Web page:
Italy's highest administrative court ruled on Wednesday that crucifixes should remain in the country's classrooms as a symbol of key Italian values. The judges explained that, as well as being a religious symbol, it was also a symbol of "the values which underlie and inspire our constitution, our way of living together peacefully".
In what could turn into a landmark decision, the 'Council of State' threw out a case brought by a Finnish woman who had asked for the removal of crucifixes in the Padua school attended by her children .
The Court said principles such as tolerance, respect and the rights of individuals, which were now pillars of Italy's secular state, had their origins in Christianity. "In this sense the crucifix can have a highly educational symbolic function, regardless of the religion of the pupils," they added .
Judges also argued that the concept of the secular state, in which the temporal and spiritual dimensions were kept separate, was interpreted and applied in different ways according to a country's history .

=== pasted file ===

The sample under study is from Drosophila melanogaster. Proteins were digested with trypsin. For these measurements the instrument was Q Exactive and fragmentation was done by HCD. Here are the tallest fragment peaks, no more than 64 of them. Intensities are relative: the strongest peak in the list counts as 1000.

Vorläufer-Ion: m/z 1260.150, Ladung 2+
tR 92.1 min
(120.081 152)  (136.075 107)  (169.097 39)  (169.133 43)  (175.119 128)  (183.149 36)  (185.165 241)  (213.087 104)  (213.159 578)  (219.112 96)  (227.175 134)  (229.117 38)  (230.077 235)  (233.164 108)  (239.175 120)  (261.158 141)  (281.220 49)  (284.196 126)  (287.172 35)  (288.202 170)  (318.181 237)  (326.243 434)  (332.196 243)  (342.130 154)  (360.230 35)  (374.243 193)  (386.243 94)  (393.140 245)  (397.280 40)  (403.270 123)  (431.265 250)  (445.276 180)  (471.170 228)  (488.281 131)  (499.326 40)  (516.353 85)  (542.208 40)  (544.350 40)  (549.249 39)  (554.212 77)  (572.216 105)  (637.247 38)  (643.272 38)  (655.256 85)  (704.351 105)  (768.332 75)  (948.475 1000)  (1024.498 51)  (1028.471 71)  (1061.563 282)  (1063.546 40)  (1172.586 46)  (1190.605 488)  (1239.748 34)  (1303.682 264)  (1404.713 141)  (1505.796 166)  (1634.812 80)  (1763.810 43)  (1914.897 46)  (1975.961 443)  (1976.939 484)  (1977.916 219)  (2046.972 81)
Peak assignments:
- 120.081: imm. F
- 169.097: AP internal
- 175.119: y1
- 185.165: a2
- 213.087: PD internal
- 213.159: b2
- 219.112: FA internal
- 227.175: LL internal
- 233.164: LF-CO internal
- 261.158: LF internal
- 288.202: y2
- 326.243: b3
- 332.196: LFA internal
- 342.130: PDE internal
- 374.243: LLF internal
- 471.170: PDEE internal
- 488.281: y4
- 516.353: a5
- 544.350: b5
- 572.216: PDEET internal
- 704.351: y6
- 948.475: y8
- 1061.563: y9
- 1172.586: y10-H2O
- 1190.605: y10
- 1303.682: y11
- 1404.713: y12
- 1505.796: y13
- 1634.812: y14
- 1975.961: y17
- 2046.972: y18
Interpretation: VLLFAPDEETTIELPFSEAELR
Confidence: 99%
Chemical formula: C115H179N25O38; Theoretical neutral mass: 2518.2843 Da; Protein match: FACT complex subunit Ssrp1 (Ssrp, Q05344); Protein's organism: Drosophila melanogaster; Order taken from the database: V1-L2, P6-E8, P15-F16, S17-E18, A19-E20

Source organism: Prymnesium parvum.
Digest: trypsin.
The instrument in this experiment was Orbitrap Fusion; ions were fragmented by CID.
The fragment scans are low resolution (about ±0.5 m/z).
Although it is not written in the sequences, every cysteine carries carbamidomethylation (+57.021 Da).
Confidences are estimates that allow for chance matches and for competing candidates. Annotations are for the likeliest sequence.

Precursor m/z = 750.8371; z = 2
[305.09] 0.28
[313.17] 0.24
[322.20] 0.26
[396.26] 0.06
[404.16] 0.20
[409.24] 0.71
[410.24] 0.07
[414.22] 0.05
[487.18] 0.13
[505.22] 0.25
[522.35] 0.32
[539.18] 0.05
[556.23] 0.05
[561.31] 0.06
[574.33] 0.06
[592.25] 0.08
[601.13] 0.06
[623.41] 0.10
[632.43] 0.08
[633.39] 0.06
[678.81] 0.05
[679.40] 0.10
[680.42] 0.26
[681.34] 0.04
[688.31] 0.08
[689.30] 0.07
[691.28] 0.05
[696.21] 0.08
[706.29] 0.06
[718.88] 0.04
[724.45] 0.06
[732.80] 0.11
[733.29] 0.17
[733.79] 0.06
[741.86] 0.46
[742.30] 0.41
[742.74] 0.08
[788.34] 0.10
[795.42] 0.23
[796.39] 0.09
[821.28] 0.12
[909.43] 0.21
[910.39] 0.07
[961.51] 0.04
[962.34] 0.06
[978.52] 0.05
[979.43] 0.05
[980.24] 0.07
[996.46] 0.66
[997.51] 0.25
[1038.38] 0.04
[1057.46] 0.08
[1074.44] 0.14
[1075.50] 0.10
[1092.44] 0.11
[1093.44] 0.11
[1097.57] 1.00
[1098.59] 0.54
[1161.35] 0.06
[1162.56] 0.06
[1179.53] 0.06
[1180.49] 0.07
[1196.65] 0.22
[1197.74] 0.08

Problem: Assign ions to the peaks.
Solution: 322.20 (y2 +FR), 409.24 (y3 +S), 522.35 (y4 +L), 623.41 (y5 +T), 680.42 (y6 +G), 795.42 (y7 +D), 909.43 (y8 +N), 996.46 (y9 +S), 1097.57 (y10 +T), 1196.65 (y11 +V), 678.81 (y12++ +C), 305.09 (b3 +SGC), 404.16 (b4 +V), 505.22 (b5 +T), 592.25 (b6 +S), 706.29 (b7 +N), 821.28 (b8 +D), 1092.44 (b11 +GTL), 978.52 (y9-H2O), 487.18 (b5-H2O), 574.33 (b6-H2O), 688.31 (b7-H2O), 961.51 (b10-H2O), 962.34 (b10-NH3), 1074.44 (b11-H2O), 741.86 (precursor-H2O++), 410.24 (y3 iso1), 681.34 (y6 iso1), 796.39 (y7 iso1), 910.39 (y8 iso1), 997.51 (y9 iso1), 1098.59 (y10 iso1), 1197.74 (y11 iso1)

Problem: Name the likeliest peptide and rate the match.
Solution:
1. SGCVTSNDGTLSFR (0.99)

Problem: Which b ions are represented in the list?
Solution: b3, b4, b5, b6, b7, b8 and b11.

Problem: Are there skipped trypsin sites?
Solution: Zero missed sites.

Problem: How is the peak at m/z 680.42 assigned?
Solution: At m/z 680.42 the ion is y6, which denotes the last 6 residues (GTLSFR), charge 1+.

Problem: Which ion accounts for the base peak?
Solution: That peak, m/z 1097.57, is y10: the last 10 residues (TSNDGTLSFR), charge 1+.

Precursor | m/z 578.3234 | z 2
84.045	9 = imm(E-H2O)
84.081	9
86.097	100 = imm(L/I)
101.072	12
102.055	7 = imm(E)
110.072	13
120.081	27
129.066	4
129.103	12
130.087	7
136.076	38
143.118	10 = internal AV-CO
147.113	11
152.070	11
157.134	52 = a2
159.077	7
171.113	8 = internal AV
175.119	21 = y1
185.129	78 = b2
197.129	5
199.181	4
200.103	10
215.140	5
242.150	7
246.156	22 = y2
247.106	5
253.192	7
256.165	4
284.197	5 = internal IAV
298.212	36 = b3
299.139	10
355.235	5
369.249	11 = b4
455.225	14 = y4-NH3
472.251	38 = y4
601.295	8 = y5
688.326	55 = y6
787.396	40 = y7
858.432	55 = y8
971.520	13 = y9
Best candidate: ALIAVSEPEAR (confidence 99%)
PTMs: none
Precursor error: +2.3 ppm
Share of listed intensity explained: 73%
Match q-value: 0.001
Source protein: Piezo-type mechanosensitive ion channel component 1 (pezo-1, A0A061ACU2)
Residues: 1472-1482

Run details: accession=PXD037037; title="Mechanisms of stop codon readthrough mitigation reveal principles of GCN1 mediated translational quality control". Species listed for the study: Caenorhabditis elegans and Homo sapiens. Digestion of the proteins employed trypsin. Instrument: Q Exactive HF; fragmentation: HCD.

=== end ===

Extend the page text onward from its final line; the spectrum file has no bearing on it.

The crucifix is not mandatory in any public building, but in the case of schools, it is usually councils of teachers and parents who tend to decide whether they want crosses in the classroom .Similar arrangements are in place in other public buildings .
In the past few years the presence of crucifixes has begun to spark controversy .
Meanwhile, the militant Union of Italian Muslims (UMI) has been in the public spotlight for some time thanks to his campaign to have crosses removed from schools and hospitals .
In 2003, UMI leader Adel Smith won a court order for the removal of crosses at the school his children attended. The order was later reversed after a nationwide protest.